Nearly all adult men onboard the Mayflower signed the Mayflower Compact, which set a very basic set of rules for what would become the new colony of Plimouth—today, Plymouth, Massachusetts.
Painting by Jean Leon Gerome Ferris, courtesy Library of Congress

Download this file

  • Audience versions of this page: Family

    On November 11, 1620, 41 “Pilgrims” signed the Mayflower Compact. The Mayflower Compact was the first governing document of what would become Plimouth Plantation—today, the town of Plymouth, Massachusetts. The Pilgrims—at the time called “Separatists” or “Saints”—were seeking greater religious freedom in the British colonies of the New World.
     
    The settlers’ ship, the Mayflower, was anchored off Cape Cod when the document was drafted and signed. When they left the port of Plymouth, England, a month earlier, colonists were intending to settle near the mouth of the Hudson River—then a part of the British colony of Virginia. However, stormy weather and shifting sandbars forced the ship north to the safer harbor of what is now Provincetown, Massachusetts.
     
    Mayflower passengers did not have permission, from either the British colonial government or Native American inhabitants, to settle in the region. For this reason, some passengers still wanted to stick to the original plan and head back south. The Mayflower Compact was designed to formally unite all passengers as a legal, legitimate colony loyal to King James I. 
  • Term Part of Speech Definition Encyclopedic Entry
    anchor Verb

    to hold firmly in place.

    colony Noun

    people and land separated by distance or culture from the government that controls them.

    community Noun

    group of organisms or a social group interacting in a specific region under similar environmental conditions.

    design Verb

    to plan and outline.

    draft Verb

    sketch or outline.

    formal Adjective

    official or standardized.

    govern Verb

    to make public-policy decisions for a group or individuals.

    harbor Noun

    part of a body of water deep enough for ships to dock.

    Encyclopedic Entry: harbor
    inhabitant Noun

    resident.

    intend Verb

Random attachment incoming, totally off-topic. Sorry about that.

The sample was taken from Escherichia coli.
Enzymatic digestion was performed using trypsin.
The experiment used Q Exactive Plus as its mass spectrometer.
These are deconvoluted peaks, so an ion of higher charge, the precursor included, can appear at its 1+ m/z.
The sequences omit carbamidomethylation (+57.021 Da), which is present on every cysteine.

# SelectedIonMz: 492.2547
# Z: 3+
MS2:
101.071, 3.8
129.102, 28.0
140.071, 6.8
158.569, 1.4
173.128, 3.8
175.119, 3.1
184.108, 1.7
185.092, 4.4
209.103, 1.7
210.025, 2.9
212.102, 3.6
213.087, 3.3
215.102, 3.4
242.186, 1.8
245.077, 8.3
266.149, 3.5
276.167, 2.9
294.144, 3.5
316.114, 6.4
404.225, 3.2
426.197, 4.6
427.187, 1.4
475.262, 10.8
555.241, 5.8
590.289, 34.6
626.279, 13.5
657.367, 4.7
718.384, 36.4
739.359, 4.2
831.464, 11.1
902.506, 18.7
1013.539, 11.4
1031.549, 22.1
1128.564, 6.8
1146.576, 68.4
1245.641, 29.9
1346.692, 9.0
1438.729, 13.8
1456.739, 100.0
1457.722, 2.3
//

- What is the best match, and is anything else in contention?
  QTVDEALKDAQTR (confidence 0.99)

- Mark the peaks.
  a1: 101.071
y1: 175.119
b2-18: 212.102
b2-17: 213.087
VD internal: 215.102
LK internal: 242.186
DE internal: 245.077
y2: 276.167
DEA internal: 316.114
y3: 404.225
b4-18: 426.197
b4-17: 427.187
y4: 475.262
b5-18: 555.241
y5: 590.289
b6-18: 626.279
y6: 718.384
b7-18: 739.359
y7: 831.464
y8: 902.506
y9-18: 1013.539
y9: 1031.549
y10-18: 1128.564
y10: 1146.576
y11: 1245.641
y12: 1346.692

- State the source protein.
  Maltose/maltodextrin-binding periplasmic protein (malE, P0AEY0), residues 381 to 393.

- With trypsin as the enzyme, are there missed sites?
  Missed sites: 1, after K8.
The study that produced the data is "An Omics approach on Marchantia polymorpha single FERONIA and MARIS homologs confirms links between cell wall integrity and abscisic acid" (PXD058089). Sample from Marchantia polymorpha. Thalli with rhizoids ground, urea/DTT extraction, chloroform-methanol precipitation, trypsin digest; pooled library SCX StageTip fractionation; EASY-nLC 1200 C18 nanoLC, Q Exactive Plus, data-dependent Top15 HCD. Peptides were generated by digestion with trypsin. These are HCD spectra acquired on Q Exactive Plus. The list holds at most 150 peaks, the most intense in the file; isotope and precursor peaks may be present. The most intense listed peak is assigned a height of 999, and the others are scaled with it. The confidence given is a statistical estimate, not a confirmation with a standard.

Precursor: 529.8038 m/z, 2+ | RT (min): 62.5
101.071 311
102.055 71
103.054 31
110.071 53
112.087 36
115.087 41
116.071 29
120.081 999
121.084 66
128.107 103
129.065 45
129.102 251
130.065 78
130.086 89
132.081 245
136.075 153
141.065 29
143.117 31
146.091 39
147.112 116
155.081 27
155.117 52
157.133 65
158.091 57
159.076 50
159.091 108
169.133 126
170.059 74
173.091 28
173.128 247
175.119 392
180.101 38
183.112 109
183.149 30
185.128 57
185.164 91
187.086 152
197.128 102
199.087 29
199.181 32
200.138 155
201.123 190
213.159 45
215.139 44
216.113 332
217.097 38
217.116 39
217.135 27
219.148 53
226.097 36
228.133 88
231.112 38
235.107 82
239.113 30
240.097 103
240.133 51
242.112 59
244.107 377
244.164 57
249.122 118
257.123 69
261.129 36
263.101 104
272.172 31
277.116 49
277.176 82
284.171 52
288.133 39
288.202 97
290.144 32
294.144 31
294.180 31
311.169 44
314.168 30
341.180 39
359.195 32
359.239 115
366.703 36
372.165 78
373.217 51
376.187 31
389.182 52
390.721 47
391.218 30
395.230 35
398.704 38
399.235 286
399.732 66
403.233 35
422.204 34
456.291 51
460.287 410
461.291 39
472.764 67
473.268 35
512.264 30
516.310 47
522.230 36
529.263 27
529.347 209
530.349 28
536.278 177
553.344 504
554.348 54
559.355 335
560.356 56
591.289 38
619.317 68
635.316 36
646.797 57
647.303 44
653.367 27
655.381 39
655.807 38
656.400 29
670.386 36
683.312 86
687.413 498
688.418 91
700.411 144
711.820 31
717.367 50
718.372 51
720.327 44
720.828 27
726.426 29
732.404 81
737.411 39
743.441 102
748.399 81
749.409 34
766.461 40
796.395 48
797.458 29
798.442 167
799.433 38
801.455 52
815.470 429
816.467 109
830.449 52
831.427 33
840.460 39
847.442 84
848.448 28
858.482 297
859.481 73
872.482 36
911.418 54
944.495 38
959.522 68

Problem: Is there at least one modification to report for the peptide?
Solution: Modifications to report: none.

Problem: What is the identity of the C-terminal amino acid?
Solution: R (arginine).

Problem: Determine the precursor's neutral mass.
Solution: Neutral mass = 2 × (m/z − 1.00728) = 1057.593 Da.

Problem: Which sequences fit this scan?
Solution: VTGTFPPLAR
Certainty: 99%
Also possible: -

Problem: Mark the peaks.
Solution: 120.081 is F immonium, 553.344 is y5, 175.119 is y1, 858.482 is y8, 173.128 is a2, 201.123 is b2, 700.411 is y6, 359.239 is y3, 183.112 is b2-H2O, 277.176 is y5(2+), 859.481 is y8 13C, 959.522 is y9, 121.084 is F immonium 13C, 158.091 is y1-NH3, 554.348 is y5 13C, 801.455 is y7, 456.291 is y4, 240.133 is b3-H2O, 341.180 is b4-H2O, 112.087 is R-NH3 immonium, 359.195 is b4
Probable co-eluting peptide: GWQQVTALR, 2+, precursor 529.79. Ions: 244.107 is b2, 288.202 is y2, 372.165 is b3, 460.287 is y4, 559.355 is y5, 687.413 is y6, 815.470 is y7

to expect or aim to do something.

    legal Adjective

    allowed by law.

    legitimate Adjective

    following a set of laws or rules.

    mouth Noun

    place where a river empties its water. Usually rivers enter another body of water at their mouths.

    Encyclopedic Entry: mouth
    Native American Noun

    person whose ancestors were native inhabitants of North or South America. Native American usually does not include Eskimo or Hawaiian people.

    New World Noun

    the Western Hemisphere, made up of the Americas and their islands.

    permission Noun

    authorization to do something.

    Pilgrim Noun

    early settler of Plimouth Colony, Massachusetts.

    port Noun

    place on a body of water where ships can tie up or dock and load and unload cargo.

    Encyclopedic Entry: port
    region Noun

    any area on Earth with one or more common characteristics. Regions are the basic units of geography.

    Encyclopedic Entry: region
    sandbar Noun

    underwater or low-lying mound of sand formed by tides, waves, or currents.

    settler Noun

    person who migrates and establishes a residence in a largely unpopulated area.

    storm Noun

    severe weather indicating a disturbed state of the atmosphere resulting from uplifted air.

    town Noun

    human settlement larger than a village and smaller than a city.

    weather Noun

    state of the atmosphere, including temperature, atmospheric pressure, wind, humidity, precipitation, and cloudiness.

    Encyclopedic Entry: weather